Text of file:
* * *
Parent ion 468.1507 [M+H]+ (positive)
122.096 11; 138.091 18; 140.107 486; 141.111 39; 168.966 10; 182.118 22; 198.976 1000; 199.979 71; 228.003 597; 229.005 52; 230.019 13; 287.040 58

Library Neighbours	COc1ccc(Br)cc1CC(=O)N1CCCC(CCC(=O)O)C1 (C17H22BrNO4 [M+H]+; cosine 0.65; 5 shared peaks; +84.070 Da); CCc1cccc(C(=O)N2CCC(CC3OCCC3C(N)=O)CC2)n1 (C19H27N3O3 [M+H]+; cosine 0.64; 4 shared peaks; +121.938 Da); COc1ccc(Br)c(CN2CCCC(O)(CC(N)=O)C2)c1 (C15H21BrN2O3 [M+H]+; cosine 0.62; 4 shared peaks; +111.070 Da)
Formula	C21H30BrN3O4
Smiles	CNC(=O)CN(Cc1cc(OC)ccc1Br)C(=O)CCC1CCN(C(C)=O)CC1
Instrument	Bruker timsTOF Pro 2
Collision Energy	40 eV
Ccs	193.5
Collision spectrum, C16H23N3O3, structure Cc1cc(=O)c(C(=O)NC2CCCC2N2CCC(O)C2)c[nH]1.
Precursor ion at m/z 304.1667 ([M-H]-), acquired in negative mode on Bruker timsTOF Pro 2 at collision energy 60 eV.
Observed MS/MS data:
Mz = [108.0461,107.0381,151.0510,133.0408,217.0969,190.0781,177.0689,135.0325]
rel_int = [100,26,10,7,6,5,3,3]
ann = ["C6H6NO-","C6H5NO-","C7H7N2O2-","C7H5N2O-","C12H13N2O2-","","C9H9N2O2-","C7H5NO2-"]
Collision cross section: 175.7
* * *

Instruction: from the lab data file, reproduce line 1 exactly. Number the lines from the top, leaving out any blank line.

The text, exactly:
Parent ion 468.1507 [M+H]+ (positive)